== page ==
The Difference Between Sell By Date vs Expiration Date
Keep calm. These are the sell by vs expiration date answers you've been looking for!
Sell by, use by, best by — these three different phrases appear on a variety of food packaging across the country, and they can all mean vastly different things. As a consumer, it can be difficult to navigate how long one should keep a food product in the fridge or pantry after one of these dates has come and gone.
According to the FDA, "Confusion over date labeling accounts for an estimated 20 percent of consumer food waste." That's no small number, especially when you consider that the USDA estimates that 133 billion pounds of food goes to waste in the United States each year. A mere 20 percent of that would equal 26.6 billion pounds of food going to waste each because our date labeling can be tricky to navigate.
This is why we've taken it upon ourselves to get to the nitty gritty of what each label means, and how, as consumers, we can better do our part in helping to reduce food waste nationwide. Below, we've broken up commonly used food labels by type. We hope our explanations help you better plan ahead for your weekly meals and make the most of your groceries!
What Do These Terms Mean?
Best By / Use By — These dates are suggestions from food producers directly to consumers on when the product in question will be at its best. This means that the product's quality, flavor, and consistency will taste as intended prior to the date listed. If the date has passed, thsi doesn't necessarily mean that the food is spoiled or harmful. The quality cannot be guaranteed, and from this point on, the food will begin to degrade and spoil.
Sell By — In this instance, food producters are communicating with the retailer as to how long a food can stay on the self at its optimum level of quality. If a sell by date has passed, it doesn't necessarily mean that a food has spoiled. Much like best by dates, the quality may decline, but the food should still be edible.
Other Expiration Dates — These work in the same way that best by and use by dates work. Just because a date has passed, that doesn't mean it's necessarily harmful or dangerous. Like any food product, you'll have to check for signs of spoilage.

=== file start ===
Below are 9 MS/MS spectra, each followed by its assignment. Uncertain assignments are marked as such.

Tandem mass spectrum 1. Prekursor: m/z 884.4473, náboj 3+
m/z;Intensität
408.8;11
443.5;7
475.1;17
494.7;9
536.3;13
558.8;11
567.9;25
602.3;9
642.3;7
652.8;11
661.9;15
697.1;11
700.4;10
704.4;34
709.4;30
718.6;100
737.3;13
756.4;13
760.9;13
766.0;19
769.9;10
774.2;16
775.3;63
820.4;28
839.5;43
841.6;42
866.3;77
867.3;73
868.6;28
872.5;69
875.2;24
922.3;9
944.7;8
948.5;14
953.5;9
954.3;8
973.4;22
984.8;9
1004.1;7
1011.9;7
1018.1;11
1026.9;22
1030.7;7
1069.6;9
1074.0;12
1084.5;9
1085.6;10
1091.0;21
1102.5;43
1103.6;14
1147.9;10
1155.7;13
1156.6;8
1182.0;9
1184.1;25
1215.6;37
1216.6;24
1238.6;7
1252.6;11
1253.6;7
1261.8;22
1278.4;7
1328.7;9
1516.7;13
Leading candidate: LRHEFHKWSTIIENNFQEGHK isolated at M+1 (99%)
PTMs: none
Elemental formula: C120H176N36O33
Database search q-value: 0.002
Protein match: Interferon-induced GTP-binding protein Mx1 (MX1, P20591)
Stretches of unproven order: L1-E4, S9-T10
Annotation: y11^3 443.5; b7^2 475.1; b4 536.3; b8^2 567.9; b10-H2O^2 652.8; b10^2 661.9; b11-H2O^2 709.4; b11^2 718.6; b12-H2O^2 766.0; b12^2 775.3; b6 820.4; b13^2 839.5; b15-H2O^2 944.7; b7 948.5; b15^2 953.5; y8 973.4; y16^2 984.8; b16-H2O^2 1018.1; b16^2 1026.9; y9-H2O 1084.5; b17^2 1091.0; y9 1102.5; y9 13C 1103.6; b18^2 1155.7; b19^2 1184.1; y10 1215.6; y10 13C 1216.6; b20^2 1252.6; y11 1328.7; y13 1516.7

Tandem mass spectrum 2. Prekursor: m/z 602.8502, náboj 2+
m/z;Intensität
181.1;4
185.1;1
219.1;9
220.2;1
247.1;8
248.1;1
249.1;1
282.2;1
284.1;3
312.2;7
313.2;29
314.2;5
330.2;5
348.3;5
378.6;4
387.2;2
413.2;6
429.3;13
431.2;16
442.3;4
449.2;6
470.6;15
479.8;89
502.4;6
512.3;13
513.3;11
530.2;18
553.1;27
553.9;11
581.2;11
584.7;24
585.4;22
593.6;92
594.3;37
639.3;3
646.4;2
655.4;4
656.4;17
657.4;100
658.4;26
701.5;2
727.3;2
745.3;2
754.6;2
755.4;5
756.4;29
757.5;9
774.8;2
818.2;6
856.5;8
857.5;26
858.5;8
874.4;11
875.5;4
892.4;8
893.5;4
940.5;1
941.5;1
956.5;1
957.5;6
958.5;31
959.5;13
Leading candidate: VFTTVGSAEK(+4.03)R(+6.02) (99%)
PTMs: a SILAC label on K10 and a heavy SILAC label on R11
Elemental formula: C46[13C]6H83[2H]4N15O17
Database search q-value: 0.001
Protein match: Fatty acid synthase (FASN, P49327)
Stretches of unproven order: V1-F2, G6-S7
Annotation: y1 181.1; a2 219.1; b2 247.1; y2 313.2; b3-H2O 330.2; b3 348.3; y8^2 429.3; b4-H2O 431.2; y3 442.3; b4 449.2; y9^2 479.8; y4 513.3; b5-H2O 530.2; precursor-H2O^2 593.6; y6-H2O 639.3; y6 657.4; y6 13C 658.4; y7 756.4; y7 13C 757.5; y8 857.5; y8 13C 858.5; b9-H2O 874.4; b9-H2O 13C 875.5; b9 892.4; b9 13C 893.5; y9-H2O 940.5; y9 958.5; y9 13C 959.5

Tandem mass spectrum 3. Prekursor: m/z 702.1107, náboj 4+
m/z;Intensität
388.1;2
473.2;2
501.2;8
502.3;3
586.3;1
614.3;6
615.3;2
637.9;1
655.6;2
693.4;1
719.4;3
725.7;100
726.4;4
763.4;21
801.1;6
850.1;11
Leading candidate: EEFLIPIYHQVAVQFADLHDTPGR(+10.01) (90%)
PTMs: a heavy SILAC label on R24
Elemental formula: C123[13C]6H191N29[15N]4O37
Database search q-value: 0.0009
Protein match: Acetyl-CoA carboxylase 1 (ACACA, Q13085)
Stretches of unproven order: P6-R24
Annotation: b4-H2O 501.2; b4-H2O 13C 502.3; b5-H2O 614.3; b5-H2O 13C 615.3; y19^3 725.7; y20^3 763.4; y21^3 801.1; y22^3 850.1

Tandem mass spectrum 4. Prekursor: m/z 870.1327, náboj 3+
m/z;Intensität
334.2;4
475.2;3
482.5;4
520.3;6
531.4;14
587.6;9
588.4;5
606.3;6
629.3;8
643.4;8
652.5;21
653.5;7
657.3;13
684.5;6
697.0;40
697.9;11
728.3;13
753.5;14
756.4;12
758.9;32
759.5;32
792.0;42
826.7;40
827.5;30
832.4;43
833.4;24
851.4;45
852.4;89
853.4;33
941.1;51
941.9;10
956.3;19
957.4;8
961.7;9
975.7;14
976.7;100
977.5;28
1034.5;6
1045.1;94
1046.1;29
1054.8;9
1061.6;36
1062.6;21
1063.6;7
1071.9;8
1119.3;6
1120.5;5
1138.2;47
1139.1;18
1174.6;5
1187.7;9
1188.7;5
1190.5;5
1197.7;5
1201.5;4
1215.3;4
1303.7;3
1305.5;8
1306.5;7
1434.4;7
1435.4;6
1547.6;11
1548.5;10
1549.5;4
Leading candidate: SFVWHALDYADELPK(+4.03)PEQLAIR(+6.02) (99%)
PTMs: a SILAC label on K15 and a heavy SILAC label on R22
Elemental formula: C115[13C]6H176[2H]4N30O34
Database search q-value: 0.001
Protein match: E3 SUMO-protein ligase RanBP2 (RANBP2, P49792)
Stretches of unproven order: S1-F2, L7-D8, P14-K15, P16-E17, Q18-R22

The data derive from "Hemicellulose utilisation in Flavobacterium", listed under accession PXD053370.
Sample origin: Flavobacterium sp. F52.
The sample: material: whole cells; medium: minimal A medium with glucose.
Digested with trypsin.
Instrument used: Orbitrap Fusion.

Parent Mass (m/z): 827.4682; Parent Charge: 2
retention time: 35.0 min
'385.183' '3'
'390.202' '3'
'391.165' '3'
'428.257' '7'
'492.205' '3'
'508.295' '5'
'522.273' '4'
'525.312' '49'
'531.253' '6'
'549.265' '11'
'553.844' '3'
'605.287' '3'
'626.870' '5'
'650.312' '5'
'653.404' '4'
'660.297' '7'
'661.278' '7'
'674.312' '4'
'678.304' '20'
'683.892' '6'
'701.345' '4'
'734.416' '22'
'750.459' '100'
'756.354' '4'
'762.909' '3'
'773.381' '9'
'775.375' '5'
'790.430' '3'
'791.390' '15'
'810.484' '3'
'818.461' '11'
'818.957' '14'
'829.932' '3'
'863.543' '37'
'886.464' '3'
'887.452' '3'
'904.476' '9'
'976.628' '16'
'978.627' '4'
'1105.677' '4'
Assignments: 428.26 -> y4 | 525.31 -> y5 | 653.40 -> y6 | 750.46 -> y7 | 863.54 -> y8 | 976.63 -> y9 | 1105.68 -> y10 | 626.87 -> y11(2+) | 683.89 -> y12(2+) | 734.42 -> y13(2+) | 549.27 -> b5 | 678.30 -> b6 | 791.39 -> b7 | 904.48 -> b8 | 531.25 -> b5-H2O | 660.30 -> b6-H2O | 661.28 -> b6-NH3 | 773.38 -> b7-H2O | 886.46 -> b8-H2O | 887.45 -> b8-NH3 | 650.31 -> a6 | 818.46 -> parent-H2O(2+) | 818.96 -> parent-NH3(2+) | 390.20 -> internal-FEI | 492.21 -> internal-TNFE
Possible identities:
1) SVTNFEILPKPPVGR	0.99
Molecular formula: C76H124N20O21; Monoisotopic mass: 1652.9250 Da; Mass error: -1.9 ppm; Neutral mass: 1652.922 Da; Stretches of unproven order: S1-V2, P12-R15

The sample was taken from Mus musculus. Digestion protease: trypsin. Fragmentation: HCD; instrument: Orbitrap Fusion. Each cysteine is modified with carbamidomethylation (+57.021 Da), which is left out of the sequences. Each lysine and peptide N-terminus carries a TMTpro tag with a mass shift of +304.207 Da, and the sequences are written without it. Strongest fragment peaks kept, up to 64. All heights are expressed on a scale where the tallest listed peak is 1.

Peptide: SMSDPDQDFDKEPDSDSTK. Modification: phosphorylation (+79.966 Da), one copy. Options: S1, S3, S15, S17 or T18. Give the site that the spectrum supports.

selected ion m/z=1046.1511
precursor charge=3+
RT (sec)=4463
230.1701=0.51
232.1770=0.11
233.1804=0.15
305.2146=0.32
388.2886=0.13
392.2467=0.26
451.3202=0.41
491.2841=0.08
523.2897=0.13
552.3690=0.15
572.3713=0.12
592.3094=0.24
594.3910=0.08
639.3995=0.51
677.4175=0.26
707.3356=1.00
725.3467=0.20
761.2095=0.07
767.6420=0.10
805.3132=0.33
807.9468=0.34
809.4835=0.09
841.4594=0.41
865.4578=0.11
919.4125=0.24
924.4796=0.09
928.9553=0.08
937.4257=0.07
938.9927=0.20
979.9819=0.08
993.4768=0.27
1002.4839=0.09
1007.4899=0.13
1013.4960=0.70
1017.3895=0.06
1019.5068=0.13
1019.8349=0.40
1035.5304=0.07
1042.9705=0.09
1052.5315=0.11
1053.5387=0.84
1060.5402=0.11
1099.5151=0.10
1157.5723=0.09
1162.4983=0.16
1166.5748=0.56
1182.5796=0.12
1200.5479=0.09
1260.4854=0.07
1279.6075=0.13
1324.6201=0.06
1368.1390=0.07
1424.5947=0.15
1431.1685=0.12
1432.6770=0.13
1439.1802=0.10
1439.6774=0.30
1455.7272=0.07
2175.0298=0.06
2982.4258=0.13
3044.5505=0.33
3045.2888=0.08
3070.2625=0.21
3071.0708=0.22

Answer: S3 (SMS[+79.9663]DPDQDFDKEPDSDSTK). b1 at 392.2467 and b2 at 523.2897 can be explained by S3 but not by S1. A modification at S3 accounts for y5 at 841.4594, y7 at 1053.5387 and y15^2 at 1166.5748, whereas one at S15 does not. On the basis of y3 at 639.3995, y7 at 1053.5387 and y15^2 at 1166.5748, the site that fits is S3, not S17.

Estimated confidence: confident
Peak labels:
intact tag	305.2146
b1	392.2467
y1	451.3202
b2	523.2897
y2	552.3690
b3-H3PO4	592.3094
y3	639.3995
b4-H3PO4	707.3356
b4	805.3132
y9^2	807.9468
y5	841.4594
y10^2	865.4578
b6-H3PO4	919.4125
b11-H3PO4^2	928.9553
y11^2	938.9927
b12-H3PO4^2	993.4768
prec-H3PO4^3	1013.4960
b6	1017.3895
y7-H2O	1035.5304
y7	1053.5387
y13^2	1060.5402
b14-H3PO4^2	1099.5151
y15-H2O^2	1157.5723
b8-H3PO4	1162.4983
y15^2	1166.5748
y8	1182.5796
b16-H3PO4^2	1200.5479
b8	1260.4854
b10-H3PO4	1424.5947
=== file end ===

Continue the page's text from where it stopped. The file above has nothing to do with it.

How Long After Best By / Sell By Dates Can You Keep Food?
For fresh, baked, or cooked foods, there isn't necessarily a hard rule on how many days you can keep food past their sell by or use by dates. The best indicators on whether or not food has gone bad are based on sight, feel, and smell. Potentially harmful foods will start to smell, may have a different texture or feel to them, or may show visible signs of mold. For some foods, like eggs, there are other indicators to test the freshness.
When it comes to canned foods, passing the expiration date doesn't mean tossing the can right away. According to FoodSafety.gov, "Low-acid foods (such as canned meat, poultry, fish, stew, soups, green vegetables beans, carrots, corn, peas, potatoes, etc.) can be stored for two to five years; high-acid foods (e.g. canned juices, fruit, pickles, sauerkraut, tomatoes, tomato soup), for 12-18 months."
Frozen foods can be stored indefinitely. Because they are frozen, bacteria growth is nonexistent. It's true that the longer you keep something in the freezer, the more likely that your food will encounter some serious freezer burn, but that doesn't necessarily mean that the food is dangerous or harmful. The quality and the texture may not be at its best, but it's still safe to eat.
Refrigerated foods have their own set of rules based on what type of food it is and whether or not it has been cured. You find download a handy PDF from FoodSafety.gov that breaks these rules down by food type.
Get the Cold Food Storage Guide
Other shelf-stable foods have their own rules for how long you can keep them after the expiration date. As a general rule, so long as the package isn't visibly damaged, shelf-stable foods have the potential to last a long time. You can find out more about guidelines on how long to keep these items in the pantry at the USDA's website.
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